Brisbane. It’s reasonably close to the Gold Coast
If there is one thing I like about Twitter, it’s hashtags. In case you aren’t part of the Twitterati, hashtags refer to the “#” that allows debate or discussion on particular topics in Twitter between users who would probably otherwise never get in contact with each other.
For example, there is the #AusPol hashtag that discusses Australian politics and the #qanda one that discusses the ABC’s Q&A programme every Monday and a million other hashtags on every topic under the sun. I often use them when I post Independent Australia articles on Twitter to get them out to a wider audience, for instance.
But they can also be on frivolous matters as well — and this is where the fun really starts. Yesterday a hashtag arose called #rejectedbnetourismslogans, which, as the name suggests it is all about creating slogans to poke fun at the city of Brisbane. I’m not sure why or who suggested it, or why, but it has gone viral with thousands of contributions, most of them quite funny:
@domslashryan: Brisbane: Where the river comes to you
…though some of them are vicious:
@dangerboy Brisbane: You will never find a more wretched hive of scum and villainy. #rejectedbnetourismslogans
There is also a substantial minority of proud Brisbanites on the hashtag defending their town:
@LaurenLee_: I don’t like this #rejectedbnetourismslogans - I love living in Brisbane. We shouldn’t be promoting it badly for the world to see.
The much maligned reputation of Bris Vegas, City of Lights.
Brisbane, or Bris Vegas as it is sometimes called, has long had a maligned reputation around Australia. It is a big city, with about 1.5 million residents, yet people from Sydney and Melbourne, in particular, have long scoffed at Australia’s third city as being nothing more than a big country town.
In 2000, a newspaper poll listed it as Australia’s most boring city. In fact, I did a radio interview for radio station 4EB after that poll with a spokesperson from Tourism Queensland, who admitted that the way they usually marketed Brisbane was by selling it as being close to other places like the Gold and Sunshine Coast. This speaks volumes.
Brisbane’s reputation arose, I suppose, because for many years the National Party Government under the Premiership of arch-conservative Joh Bjelke-Petersen did not allow much in the way of fun for people coming to Queensland. The licensing and shopping rules laws were from the 19th century, bars closing on Sunday, no late-night trading, and police would regularly break down the doors and arrest people at rock concerts for obscenity, amongst other things.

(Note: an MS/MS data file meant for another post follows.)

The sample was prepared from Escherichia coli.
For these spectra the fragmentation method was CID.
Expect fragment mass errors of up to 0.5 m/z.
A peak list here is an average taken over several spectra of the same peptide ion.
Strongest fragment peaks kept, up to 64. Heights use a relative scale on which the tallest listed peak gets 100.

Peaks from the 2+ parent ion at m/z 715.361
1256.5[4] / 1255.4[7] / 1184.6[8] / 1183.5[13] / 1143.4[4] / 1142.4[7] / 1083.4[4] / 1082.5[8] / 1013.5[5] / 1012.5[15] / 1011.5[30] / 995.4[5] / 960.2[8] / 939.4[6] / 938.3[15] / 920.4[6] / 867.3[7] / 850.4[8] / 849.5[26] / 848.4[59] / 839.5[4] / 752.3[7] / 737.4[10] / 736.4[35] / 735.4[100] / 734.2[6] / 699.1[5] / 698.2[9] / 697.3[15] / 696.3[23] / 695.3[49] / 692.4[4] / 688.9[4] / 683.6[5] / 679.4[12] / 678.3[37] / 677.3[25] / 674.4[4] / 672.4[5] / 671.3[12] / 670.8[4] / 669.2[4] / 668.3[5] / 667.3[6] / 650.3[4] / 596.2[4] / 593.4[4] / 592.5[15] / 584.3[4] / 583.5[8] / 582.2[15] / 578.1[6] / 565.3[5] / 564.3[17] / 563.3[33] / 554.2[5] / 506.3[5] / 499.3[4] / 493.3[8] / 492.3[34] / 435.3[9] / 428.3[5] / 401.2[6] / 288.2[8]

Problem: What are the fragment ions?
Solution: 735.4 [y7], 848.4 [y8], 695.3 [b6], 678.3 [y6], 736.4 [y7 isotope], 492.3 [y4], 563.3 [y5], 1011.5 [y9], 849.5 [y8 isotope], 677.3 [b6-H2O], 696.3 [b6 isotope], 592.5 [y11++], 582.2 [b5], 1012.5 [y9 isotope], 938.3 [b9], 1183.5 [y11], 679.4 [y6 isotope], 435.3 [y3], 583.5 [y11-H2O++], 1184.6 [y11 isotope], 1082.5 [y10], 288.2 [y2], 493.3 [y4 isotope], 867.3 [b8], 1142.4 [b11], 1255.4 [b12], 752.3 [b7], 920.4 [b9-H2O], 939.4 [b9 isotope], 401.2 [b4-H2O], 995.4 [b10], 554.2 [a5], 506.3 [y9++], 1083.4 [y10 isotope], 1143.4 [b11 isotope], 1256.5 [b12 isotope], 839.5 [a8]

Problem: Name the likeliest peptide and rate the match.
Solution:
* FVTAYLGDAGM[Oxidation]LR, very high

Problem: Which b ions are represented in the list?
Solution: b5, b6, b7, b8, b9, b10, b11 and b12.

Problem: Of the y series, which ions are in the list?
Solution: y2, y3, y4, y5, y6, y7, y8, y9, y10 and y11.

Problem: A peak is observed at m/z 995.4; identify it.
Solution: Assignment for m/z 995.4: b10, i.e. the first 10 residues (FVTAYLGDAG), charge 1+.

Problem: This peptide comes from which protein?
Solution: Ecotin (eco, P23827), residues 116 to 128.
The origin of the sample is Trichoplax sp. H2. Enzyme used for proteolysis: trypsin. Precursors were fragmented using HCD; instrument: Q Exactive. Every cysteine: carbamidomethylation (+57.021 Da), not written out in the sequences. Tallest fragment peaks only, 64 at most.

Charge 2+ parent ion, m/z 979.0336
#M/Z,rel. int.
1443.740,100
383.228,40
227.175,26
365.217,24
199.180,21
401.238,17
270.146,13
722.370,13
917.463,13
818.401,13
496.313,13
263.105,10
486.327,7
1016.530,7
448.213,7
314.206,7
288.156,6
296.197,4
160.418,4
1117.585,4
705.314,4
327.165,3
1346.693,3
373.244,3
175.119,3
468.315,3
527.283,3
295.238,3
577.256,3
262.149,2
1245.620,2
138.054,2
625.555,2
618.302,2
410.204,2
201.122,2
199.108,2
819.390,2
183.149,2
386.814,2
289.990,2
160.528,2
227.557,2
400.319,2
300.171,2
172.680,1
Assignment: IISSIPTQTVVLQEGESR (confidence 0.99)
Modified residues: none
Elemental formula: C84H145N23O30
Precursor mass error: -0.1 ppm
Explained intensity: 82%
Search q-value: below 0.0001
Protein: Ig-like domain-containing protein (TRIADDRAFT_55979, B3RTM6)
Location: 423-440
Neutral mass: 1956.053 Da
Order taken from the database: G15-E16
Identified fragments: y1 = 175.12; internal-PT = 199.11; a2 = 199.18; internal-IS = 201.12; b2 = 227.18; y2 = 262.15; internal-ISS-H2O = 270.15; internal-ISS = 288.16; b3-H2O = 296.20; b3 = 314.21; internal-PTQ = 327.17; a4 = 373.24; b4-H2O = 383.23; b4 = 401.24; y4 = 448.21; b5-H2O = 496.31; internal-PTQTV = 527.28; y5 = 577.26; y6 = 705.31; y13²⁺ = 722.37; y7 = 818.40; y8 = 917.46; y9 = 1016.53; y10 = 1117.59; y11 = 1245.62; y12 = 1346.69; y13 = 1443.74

It was only after he left the scene in the late 1980s that Brisbane, and Queensland as a whole, allowed itself to undo its top button and relax a little.
Brisbane was then, and still is, one of Australia’s most beautiful cities — nestled on the river amongst stunning hillside suburbs. The city is a bustling cosmopolitan metropolis, full of energy and commerce. In the City and South Brisbane its nightclubs and restaurants are the rival of any other Australian city. It has an al fresco café culture, a vibrant live music scene and alternative scene in the Valley and West End.
Indeed, many of Australia’s most-loved bands arose from Brisbane – such as the Go-Betweens, The Saints, Regurgitator and Powderfinger – although admittedly, virtually all of them had to leave the city to become famous.
Brisbane is a great place to live and grow up. The people are friendly and open. It is incredibly tidy and clean. It has a moderate – though steamy – climate. In summer, the norm is cloudless days before abrupt and spectacular late afternoon thunderstorms that clear the air and cool the evening.
People live, by and large, in large houses with big leafy gardens, pools and wide verandahs - just perfect for summer BBQs. There are hundreds of well-maintained and resourced parks and playgrounds for families. The river allows easy access to boating and fishing, with Moreton Island just a 40 minute boat ride away up the River mouth.